Go Back  PPRuNe Forums > Flight Deck Forums > Rumours & News
Reload this Page >

Ditching a modern airliner

Rumours & News Reporting Points that may affect our jobs or lives as professional pilots. Also, items that may be of interest to professional pilots.

Ditching a modern airliner

Old 2nd Mar 2019, 16:29
  #21 (permalink)  
 
Join Date: Jun 2001
Location: UK
Posts: 3,974
Likes: 0
Received 0 Likes on 0 Posts
Despite the Hudson event being one of only two controlled, intentional airline jet ditchings ever AFAIK there have been scores if not hundreds of overruns/excursions into water. A urprising number of airfields have runways that project into water at one or both ends. Life jackets are thus far more useful than most people imagine.
Isn't that the salient point that most ditchings these days are unpremeditated, ie runway overuns etc?
Traditional ditching drills come from the days when large piston engine aircraft were halfway across an ocean and were unable to maintain height due engine failure/shutdowns and then had around 30 minutes to prepare the cabin and plan for some sort of controlled ditching. It was probably a bit before my time but I believe the ocean stations vessels located in the Atlantic could lay a flarepath on the sea within 20 minutes or so. I also believe one of the findings of the Hudson report was that there needed to be an abbreviated ditching drill for unpremeditated ditchings which just covered the essentials.
Whilst practice in a simulator may be useful I doubt modern visual systems can truly represent a swell on the ocean.
As regards lifejackets as a passenger I'd still like to have one just in case!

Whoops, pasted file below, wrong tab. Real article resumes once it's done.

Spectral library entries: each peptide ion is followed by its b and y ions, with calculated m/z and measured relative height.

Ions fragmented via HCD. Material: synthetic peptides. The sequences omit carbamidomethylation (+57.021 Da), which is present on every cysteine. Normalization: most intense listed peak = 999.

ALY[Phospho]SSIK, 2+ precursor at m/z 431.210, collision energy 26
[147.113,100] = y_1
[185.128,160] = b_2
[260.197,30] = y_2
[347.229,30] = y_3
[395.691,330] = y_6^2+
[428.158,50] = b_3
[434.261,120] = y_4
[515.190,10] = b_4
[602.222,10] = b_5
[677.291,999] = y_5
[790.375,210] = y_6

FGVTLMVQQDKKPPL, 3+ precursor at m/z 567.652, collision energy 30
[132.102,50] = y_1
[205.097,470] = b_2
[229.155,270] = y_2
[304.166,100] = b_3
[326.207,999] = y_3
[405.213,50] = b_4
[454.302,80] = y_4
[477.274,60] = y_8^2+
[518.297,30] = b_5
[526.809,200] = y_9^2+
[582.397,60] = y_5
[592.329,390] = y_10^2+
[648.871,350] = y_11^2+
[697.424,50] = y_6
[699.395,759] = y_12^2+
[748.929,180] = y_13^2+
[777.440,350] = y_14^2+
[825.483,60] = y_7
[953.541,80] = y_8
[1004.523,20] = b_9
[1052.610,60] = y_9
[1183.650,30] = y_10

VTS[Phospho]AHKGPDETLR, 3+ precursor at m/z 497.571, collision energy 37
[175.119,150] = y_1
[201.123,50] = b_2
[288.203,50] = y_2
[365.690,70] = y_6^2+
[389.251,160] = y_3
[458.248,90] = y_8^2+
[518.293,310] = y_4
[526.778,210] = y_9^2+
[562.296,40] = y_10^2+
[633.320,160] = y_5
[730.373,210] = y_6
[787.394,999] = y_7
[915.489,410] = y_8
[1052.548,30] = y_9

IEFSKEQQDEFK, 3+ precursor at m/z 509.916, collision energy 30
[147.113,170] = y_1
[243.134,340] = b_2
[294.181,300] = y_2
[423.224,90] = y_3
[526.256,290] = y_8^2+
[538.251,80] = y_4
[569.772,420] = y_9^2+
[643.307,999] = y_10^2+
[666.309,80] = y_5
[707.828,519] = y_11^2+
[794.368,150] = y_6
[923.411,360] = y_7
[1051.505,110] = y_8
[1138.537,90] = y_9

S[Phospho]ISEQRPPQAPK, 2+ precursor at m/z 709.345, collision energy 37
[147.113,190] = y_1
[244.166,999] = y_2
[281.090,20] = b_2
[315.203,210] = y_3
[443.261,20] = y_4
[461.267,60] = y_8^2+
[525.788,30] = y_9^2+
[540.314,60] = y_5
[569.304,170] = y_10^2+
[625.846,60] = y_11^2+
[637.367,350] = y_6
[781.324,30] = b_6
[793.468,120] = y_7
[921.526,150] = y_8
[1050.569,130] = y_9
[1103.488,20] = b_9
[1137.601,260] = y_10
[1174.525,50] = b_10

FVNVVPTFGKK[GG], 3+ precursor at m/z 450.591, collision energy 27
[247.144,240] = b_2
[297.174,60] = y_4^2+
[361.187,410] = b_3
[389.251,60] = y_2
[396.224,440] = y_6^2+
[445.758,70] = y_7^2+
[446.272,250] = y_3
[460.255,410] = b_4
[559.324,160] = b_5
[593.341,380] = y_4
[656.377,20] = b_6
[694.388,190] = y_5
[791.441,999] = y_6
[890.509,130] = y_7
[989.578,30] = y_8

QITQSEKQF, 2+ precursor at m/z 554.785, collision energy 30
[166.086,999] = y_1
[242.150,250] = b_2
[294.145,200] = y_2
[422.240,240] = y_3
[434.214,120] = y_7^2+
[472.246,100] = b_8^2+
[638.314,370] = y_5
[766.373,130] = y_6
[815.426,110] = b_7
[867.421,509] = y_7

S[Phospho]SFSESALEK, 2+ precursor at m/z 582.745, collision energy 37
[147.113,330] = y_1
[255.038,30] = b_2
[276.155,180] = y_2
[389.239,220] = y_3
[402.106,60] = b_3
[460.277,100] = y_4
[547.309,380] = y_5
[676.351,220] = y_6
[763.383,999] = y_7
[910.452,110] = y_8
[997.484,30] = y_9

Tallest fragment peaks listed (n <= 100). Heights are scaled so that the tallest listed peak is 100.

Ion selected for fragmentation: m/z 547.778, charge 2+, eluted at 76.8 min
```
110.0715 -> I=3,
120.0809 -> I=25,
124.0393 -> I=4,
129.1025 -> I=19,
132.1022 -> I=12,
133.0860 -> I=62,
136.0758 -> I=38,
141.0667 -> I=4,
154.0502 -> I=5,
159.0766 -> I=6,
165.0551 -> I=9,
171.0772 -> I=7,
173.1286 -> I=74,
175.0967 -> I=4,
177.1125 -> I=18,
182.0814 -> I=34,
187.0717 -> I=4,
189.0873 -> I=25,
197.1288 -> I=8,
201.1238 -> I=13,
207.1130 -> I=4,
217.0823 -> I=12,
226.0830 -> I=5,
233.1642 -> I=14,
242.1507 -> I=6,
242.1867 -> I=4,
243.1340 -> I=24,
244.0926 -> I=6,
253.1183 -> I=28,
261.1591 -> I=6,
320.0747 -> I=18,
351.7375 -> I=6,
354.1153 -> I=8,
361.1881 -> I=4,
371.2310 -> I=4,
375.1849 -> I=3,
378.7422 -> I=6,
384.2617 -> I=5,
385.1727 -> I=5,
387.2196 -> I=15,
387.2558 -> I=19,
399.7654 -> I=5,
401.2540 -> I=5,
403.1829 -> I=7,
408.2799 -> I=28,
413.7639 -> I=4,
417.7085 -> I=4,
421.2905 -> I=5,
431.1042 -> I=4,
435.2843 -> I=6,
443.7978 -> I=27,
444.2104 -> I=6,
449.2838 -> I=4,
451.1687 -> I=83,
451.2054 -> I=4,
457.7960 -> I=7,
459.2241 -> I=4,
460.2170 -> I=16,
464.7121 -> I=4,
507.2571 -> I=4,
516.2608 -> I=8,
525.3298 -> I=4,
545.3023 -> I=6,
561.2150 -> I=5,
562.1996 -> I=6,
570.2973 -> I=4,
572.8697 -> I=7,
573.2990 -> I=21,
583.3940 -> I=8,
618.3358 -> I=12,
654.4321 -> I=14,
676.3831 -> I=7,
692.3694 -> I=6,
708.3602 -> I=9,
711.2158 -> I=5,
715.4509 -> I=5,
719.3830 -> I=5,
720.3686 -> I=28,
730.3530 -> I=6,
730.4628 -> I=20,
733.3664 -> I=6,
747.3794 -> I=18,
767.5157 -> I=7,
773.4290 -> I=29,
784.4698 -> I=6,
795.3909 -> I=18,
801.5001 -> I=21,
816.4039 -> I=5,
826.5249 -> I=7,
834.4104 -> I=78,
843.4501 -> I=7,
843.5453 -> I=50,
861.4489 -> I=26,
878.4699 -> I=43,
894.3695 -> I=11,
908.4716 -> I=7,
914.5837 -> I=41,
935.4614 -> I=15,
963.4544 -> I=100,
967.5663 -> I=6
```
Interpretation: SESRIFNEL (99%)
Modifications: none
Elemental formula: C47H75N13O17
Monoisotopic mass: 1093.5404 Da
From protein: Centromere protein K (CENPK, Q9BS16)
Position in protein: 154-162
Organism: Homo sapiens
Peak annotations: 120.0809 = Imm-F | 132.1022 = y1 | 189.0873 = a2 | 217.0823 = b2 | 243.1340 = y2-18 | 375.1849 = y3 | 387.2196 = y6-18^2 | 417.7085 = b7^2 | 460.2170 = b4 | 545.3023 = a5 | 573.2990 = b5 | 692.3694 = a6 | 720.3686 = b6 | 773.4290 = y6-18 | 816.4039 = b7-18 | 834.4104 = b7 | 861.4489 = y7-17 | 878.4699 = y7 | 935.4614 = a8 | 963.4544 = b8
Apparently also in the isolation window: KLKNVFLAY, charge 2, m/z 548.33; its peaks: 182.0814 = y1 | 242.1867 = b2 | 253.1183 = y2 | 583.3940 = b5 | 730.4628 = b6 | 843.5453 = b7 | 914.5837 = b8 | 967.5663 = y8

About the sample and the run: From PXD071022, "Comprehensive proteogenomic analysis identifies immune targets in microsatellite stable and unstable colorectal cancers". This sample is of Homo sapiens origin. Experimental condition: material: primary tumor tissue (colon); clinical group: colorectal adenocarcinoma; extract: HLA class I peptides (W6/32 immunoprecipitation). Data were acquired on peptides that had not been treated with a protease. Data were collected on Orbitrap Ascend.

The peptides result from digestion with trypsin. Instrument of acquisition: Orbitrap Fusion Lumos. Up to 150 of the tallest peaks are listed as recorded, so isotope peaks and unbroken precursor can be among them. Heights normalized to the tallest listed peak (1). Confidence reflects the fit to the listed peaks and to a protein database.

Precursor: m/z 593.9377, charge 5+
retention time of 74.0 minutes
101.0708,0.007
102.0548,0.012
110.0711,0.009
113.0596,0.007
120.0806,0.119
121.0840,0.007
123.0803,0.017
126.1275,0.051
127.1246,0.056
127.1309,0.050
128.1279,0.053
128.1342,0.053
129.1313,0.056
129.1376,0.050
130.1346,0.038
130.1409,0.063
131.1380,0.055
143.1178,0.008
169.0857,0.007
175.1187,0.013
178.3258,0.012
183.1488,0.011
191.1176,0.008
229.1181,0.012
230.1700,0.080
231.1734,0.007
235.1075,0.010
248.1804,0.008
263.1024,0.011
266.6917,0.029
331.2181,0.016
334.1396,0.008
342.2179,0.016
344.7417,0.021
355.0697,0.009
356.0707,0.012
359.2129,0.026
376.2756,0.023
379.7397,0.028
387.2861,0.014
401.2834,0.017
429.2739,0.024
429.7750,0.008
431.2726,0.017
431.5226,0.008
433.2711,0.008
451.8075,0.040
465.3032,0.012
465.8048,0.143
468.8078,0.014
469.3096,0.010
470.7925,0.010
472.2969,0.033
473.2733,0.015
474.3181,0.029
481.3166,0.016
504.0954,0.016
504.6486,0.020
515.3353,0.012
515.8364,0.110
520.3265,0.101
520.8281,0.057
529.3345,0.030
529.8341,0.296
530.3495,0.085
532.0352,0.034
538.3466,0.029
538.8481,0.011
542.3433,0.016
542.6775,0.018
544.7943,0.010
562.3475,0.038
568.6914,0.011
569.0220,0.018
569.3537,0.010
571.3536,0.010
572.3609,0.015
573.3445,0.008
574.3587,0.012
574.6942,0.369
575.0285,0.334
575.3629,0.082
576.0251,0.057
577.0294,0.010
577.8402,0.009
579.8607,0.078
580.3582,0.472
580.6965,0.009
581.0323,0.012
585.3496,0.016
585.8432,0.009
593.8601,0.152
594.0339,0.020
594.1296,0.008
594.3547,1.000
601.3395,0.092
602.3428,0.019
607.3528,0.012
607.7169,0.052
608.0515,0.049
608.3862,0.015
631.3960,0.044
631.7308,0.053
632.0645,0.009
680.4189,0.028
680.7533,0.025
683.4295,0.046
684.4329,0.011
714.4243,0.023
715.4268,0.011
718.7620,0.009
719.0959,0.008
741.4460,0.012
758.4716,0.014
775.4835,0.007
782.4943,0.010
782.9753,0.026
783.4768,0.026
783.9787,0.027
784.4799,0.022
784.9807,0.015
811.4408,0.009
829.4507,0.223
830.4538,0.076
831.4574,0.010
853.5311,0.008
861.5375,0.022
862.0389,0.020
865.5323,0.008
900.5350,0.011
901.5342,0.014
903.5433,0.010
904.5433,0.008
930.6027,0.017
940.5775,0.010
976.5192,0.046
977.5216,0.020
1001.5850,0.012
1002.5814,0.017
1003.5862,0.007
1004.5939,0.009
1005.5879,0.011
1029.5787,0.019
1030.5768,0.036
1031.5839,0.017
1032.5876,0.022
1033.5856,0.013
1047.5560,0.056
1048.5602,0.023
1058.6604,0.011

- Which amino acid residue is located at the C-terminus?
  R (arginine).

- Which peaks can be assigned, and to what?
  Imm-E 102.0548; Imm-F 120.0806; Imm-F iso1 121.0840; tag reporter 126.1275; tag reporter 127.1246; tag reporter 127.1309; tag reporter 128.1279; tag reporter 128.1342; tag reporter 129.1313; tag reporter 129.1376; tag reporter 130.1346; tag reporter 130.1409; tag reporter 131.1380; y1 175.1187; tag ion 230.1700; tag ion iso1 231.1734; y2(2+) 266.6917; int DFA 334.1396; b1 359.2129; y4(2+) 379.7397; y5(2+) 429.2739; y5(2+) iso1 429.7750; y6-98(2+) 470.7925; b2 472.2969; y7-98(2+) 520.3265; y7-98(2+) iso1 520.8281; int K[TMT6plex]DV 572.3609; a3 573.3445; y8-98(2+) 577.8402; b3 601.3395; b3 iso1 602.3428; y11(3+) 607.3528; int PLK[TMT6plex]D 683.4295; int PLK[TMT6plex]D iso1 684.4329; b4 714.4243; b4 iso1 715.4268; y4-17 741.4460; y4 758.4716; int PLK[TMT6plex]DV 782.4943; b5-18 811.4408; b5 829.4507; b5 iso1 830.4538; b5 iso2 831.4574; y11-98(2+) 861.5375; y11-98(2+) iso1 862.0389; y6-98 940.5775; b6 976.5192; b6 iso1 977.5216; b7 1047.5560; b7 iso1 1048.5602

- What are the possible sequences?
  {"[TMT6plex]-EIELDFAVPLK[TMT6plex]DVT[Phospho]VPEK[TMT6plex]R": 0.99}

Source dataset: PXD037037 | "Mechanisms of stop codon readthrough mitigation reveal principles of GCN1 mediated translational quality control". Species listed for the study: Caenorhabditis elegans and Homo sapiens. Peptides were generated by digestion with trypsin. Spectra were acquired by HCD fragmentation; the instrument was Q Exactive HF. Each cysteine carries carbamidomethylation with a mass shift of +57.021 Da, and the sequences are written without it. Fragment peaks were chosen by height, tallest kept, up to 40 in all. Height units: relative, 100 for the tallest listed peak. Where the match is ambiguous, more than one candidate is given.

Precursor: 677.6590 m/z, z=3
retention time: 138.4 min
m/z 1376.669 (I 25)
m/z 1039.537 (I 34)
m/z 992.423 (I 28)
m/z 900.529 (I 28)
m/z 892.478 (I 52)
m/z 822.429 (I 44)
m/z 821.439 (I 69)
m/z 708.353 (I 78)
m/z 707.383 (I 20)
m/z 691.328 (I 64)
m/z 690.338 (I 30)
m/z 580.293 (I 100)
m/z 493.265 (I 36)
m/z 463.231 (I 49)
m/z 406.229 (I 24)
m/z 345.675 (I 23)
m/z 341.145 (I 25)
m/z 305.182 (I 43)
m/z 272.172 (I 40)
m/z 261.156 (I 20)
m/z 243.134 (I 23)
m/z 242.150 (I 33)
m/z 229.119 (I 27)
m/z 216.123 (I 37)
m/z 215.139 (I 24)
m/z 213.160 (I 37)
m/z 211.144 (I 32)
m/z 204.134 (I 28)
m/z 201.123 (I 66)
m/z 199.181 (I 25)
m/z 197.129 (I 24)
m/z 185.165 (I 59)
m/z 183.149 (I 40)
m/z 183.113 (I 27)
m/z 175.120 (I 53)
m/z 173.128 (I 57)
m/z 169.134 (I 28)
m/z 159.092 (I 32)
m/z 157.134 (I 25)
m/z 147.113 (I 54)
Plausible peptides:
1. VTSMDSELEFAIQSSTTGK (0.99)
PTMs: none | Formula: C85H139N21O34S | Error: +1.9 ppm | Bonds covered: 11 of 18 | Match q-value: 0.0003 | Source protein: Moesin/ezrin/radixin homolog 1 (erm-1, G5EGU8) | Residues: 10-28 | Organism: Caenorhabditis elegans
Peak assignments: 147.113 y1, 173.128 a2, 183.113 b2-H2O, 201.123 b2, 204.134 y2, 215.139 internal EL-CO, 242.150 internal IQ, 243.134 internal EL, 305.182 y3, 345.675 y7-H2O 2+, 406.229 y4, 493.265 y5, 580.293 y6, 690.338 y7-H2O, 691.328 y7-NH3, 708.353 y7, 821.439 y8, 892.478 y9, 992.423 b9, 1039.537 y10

fireflybob is offline  
Old 2nd Mar 2019, 18:53
  #22 (permalink)  
 
Join Date: Jul 2013
Location: Everett, WA
Age: 67
Posts: 3,797
Received 6 Likes on 5 Posts
Originally Posted by Bergerie1 View Post
I used to practise deadstick landings in the 747 simulator when there was spare time. Great fun and a good exercise in energy management as a previous poster has said. You could sideslip the sim just like a Tiger Moth to shed excess height. But does anyone on this thread know how much sideslip can be tolerated by the engine pods? And what are the sideslip limits on modern jet transports?
I don't know what the sideslip limits are, but we did a flight test on the 747-8 where the pilot held a 20 degree yaw for 30 seconds, then repeated in for 30 seconds in the opposite yaw. It was pretty obvious the aircraft wasn't happy about it but it did it just fine (and I'm quite sure someone looked at the design limits for yaw before the condition was approved). I was also very, very impressed with the pilot - the first direction he had trouble holding the condition with lots of corrections, but he learned so fast that when we went the other way he held it rock steady with minimal corrections.
Years ago I had a co-worker who thought we should save the cost and weight of the rafts and life jackets as there'd never been a successful ditching of a commercial jetliner. When I first saw the video of the Ethiopian 767 ditching I thought he might have a point - didn't find out until later that the pilot was having to fight off the hijacker while trying to ditch - talk about your bad day at the office.
The problem you'll always run into for simulator training is that it's a finite resource and the regulators don't want to add stuff to the requirements if the probability is less than ~1 per 10 million flights (dead stick landing falls into that category)
tdracer is offline  
Old 2nd Mar 2019, 19:12
  #23 (permalink)  
 
Join Date: Dec 2005
Location: Middle East
Posts: 351
Likes: 0
Received 0 Likes on 0 Posts
Originally Posted by Centaurus View Post